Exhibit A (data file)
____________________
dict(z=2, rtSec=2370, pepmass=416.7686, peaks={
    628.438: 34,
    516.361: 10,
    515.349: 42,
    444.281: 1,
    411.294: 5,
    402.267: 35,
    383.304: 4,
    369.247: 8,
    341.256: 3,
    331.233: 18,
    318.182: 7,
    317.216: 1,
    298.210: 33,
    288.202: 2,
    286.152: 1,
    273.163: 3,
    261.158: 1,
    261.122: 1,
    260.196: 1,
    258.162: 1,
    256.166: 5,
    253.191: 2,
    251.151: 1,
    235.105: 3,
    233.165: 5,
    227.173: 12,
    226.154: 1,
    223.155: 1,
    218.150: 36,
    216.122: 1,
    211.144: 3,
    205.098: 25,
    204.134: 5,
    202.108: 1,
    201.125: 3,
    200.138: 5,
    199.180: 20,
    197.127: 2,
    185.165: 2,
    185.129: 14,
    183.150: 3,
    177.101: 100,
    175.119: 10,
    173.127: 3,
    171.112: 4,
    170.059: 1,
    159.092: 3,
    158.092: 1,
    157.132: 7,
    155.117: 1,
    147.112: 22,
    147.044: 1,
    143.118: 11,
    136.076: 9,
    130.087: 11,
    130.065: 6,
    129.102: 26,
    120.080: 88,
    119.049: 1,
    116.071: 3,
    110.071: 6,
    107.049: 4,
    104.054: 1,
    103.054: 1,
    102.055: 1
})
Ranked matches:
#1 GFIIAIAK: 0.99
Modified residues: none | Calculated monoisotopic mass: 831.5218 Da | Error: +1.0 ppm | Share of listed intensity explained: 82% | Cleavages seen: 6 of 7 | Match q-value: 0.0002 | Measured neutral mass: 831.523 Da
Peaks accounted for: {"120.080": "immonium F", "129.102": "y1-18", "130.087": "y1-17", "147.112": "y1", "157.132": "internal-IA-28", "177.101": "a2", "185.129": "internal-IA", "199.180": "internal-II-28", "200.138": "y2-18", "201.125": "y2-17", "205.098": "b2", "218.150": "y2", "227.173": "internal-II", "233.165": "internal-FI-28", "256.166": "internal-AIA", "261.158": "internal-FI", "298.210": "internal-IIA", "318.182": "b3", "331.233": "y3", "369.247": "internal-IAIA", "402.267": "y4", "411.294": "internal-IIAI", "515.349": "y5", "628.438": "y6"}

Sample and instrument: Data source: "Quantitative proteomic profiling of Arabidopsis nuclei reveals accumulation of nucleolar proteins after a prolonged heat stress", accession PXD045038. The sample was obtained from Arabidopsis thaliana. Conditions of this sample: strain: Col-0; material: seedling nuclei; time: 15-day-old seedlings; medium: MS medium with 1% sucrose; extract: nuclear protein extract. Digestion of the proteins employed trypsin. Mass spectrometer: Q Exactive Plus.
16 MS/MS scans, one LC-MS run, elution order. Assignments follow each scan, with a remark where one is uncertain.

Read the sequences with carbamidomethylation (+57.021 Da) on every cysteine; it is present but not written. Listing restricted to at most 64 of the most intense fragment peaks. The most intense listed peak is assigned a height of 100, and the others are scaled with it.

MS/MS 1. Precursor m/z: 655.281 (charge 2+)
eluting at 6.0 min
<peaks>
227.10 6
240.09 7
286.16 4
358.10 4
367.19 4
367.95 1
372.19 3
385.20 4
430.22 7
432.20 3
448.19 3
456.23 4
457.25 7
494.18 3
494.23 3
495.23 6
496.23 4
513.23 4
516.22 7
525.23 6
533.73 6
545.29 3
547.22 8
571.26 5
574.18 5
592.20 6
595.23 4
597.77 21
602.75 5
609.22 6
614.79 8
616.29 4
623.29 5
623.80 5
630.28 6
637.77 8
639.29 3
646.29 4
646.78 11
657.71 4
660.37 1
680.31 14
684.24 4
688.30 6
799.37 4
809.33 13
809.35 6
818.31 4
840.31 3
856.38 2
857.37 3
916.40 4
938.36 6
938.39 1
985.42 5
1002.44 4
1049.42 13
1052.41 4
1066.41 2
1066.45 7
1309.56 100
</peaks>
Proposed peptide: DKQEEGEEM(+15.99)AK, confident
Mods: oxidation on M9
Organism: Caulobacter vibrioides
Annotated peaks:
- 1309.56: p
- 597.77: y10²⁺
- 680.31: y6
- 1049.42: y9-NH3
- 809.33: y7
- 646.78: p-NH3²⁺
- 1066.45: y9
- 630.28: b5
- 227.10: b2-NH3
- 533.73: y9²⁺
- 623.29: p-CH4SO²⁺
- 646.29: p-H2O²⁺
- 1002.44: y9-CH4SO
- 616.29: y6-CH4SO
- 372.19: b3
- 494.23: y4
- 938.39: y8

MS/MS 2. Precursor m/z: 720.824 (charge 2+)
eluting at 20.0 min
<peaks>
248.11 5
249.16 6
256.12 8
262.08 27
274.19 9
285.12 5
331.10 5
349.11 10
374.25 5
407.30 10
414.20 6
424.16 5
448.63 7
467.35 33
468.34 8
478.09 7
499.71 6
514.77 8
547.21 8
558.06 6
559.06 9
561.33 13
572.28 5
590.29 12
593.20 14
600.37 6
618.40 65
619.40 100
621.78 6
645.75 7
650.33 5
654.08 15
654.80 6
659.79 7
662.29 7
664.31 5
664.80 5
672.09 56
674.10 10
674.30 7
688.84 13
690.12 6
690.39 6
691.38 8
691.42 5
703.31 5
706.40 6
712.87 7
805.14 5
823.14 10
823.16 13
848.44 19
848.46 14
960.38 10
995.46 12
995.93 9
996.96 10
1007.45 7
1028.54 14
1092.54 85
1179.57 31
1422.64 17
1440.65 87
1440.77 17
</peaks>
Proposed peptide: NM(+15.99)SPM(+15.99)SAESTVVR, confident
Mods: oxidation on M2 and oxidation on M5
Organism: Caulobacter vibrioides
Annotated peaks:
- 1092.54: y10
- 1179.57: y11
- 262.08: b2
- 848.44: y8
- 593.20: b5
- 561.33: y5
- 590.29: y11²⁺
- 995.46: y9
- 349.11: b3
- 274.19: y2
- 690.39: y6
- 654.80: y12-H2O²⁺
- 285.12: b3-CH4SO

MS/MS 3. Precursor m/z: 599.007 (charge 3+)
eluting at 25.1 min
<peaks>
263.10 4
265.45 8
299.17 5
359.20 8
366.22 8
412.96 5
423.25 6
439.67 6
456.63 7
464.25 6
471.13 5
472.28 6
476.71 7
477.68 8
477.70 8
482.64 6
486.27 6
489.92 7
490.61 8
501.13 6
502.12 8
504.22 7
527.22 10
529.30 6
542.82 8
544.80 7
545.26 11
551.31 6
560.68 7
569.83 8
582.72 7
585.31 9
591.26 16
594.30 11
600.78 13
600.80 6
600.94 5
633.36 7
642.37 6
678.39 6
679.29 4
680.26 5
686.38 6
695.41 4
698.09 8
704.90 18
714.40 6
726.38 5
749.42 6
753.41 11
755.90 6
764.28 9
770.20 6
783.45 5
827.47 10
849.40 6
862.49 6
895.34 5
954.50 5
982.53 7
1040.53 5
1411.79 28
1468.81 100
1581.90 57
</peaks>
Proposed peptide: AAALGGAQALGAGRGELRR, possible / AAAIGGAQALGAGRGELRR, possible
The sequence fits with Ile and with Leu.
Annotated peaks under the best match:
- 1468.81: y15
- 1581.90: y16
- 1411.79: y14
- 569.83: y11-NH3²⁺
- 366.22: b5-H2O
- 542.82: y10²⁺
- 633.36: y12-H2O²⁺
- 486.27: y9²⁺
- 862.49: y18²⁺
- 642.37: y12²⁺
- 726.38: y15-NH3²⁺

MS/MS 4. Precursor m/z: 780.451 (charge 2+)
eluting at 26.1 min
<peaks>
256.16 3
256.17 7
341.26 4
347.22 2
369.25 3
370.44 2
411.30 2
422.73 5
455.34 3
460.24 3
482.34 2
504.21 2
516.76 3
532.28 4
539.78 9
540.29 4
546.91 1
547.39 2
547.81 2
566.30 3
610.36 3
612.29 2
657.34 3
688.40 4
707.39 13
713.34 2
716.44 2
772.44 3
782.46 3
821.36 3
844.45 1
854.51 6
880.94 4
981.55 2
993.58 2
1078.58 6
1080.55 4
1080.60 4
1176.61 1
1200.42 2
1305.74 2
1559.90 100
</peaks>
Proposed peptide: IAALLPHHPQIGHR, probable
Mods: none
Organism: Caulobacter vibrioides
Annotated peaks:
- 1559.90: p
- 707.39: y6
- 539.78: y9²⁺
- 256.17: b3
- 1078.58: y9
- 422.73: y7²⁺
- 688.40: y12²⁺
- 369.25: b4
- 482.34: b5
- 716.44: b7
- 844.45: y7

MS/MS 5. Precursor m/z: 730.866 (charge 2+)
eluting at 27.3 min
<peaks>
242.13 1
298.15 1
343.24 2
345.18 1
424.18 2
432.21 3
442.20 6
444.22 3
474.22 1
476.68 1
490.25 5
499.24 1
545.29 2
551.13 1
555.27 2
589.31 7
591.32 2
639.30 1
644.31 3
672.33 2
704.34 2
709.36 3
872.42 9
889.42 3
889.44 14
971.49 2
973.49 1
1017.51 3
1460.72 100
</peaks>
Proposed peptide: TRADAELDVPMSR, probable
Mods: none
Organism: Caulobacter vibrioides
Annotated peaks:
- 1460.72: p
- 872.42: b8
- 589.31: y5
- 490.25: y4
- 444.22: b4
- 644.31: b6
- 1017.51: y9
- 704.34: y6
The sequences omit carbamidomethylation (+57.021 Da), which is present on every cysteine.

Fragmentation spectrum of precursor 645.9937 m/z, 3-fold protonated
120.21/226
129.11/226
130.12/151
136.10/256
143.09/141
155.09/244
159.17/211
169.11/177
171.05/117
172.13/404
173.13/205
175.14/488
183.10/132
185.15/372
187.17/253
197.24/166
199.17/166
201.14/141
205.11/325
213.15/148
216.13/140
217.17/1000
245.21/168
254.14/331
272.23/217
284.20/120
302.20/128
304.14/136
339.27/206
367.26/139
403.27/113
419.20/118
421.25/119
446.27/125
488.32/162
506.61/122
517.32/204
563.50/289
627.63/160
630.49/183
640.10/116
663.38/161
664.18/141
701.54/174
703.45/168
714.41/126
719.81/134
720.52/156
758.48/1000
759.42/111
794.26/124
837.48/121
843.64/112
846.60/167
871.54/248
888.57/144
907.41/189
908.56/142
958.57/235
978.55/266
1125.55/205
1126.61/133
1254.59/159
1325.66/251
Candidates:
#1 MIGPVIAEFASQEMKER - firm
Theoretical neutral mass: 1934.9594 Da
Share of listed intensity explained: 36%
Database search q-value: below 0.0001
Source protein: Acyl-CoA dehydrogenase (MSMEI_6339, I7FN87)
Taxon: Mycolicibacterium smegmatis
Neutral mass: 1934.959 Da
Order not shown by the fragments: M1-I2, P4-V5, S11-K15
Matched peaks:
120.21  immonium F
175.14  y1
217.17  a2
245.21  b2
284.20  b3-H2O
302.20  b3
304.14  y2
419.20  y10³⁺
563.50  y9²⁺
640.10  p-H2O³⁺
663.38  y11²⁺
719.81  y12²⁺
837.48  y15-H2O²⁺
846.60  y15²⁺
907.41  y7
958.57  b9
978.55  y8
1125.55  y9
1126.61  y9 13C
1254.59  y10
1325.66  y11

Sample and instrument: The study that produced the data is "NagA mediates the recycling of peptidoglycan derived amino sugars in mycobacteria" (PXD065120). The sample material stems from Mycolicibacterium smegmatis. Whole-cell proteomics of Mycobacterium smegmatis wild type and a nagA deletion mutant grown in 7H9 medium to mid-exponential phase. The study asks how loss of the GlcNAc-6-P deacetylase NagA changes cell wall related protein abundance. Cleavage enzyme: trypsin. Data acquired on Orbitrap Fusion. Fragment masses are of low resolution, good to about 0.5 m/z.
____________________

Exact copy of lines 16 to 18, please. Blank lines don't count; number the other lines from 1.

    286.152: 1,
    273.163: 3,
    261.158: 1,